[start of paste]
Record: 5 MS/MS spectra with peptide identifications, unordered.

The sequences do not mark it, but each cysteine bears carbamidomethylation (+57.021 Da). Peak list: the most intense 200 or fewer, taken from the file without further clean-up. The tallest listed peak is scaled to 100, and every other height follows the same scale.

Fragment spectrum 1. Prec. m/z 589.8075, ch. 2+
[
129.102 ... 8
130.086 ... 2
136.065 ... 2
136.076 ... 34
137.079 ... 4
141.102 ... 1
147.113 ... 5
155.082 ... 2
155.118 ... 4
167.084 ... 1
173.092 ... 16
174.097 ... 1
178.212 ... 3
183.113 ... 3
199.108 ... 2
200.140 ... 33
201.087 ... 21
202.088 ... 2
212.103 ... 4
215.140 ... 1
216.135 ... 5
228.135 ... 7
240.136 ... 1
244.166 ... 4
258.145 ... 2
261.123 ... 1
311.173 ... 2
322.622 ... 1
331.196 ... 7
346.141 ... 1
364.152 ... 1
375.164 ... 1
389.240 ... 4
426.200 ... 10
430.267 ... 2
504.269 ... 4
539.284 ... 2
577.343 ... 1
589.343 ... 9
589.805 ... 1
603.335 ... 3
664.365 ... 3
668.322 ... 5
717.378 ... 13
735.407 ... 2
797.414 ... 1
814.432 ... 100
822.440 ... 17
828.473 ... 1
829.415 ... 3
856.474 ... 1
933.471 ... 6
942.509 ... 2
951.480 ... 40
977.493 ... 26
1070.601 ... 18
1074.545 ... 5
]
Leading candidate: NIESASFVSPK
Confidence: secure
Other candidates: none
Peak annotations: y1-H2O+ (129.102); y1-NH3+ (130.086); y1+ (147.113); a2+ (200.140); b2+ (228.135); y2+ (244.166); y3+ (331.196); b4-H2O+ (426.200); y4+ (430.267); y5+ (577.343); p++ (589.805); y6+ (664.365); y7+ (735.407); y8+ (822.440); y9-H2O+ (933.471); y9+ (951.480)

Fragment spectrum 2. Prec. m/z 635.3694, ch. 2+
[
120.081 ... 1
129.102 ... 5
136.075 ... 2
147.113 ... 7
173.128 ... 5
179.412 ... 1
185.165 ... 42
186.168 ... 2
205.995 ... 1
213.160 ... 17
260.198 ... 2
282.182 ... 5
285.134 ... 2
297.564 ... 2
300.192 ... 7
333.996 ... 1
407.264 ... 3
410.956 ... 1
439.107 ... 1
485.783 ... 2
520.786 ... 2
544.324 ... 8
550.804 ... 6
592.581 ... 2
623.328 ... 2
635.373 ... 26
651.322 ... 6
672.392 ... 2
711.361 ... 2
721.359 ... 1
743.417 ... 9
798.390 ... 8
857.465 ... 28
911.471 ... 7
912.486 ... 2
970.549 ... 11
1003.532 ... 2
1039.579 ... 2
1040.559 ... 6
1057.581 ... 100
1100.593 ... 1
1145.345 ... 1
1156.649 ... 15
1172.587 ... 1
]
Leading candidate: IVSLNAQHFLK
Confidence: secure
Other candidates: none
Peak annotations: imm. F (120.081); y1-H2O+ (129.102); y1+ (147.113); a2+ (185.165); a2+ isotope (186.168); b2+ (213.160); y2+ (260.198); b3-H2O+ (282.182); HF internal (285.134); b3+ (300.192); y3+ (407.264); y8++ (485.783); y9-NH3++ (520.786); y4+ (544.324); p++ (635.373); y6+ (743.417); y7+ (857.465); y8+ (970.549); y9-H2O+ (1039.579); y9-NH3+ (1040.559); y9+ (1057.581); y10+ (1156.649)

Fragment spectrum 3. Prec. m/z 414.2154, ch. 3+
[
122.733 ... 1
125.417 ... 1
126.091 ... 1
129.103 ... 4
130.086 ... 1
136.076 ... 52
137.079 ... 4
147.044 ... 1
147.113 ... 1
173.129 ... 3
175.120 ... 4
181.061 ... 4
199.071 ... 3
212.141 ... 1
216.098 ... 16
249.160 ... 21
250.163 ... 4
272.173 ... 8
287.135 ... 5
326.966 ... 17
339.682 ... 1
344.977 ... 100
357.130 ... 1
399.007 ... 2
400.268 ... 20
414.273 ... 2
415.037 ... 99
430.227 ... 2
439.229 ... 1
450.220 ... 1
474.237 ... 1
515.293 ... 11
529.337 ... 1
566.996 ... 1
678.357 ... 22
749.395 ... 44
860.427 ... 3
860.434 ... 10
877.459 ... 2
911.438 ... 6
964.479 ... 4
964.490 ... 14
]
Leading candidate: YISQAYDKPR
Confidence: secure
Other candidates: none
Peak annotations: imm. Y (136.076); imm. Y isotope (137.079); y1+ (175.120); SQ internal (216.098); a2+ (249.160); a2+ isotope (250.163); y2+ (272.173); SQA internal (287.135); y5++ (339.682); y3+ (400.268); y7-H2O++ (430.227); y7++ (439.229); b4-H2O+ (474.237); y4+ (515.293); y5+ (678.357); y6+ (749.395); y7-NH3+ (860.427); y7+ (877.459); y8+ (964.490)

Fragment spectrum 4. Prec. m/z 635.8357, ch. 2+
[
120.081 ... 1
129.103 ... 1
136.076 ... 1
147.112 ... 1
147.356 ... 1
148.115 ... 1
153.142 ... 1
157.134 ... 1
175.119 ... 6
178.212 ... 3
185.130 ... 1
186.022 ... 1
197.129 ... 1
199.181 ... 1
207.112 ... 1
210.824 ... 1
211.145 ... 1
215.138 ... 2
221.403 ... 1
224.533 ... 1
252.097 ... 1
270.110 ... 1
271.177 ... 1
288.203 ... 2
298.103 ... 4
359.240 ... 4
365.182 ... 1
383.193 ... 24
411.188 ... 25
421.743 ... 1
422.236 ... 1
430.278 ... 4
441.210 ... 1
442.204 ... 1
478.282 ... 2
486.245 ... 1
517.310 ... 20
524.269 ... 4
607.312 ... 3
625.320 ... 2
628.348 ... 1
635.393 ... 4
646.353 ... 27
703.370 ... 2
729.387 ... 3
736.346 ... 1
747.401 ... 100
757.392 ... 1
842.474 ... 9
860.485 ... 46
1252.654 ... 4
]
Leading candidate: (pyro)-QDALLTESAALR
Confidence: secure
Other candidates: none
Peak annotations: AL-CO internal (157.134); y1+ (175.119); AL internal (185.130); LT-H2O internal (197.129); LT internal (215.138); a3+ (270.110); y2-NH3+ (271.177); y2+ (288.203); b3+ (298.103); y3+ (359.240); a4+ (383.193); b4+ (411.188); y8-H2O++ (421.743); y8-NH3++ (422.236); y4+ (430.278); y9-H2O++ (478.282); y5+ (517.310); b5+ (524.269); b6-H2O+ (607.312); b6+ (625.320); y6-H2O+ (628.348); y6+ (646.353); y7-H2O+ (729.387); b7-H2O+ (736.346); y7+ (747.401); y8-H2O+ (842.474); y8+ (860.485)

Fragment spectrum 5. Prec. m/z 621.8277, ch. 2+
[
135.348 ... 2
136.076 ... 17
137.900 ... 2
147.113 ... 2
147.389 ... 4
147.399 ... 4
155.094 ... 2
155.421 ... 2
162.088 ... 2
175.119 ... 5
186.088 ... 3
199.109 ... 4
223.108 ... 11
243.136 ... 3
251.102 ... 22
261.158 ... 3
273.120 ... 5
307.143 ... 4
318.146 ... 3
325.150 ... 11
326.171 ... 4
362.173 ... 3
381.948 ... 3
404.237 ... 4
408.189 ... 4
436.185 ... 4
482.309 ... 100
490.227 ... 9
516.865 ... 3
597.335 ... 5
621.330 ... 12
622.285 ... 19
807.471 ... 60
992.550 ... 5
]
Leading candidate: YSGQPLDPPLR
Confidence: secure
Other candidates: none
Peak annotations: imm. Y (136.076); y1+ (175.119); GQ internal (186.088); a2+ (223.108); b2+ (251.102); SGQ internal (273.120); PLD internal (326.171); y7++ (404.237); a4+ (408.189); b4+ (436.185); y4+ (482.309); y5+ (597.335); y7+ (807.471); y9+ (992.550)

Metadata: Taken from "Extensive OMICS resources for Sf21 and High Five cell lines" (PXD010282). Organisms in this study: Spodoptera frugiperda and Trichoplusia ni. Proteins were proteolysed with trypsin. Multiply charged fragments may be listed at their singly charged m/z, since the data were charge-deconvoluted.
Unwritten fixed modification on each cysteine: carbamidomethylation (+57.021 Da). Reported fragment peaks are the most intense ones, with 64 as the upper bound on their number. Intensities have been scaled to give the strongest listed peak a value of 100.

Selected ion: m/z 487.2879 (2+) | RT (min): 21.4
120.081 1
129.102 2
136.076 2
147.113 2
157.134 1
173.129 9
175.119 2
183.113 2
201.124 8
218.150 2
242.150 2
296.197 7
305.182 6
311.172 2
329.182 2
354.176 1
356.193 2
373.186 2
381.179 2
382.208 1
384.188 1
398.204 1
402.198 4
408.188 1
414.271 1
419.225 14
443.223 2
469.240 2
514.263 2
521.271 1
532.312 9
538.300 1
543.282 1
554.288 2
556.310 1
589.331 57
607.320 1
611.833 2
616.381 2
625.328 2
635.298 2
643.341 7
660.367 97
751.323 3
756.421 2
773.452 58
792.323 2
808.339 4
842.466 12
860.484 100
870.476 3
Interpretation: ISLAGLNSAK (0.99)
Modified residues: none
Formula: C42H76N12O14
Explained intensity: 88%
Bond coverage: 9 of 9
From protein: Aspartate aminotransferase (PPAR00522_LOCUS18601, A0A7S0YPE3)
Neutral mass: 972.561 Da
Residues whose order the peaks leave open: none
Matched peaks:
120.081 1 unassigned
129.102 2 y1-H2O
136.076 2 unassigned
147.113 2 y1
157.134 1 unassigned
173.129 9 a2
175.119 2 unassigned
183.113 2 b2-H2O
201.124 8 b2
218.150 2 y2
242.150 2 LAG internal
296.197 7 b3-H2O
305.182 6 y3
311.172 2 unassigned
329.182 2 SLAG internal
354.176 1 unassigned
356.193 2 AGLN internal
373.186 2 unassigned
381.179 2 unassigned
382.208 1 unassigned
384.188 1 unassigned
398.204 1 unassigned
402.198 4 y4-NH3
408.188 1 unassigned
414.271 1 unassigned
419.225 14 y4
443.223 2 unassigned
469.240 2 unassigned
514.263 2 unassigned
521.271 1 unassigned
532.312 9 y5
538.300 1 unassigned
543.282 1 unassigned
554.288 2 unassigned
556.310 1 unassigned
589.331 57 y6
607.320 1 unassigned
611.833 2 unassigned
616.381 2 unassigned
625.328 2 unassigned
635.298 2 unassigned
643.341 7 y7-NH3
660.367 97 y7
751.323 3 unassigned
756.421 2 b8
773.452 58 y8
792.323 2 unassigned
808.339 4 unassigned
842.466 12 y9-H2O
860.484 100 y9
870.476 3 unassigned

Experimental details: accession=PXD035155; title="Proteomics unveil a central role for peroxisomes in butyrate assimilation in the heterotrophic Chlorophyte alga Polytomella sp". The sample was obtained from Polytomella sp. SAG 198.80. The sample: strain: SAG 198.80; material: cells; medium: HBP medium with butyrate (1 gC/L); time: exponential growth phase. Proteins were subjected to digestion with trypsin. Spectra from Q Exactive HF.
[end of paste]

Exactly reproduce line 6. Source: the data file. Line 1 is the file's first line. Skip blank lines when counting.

130.086 ... 2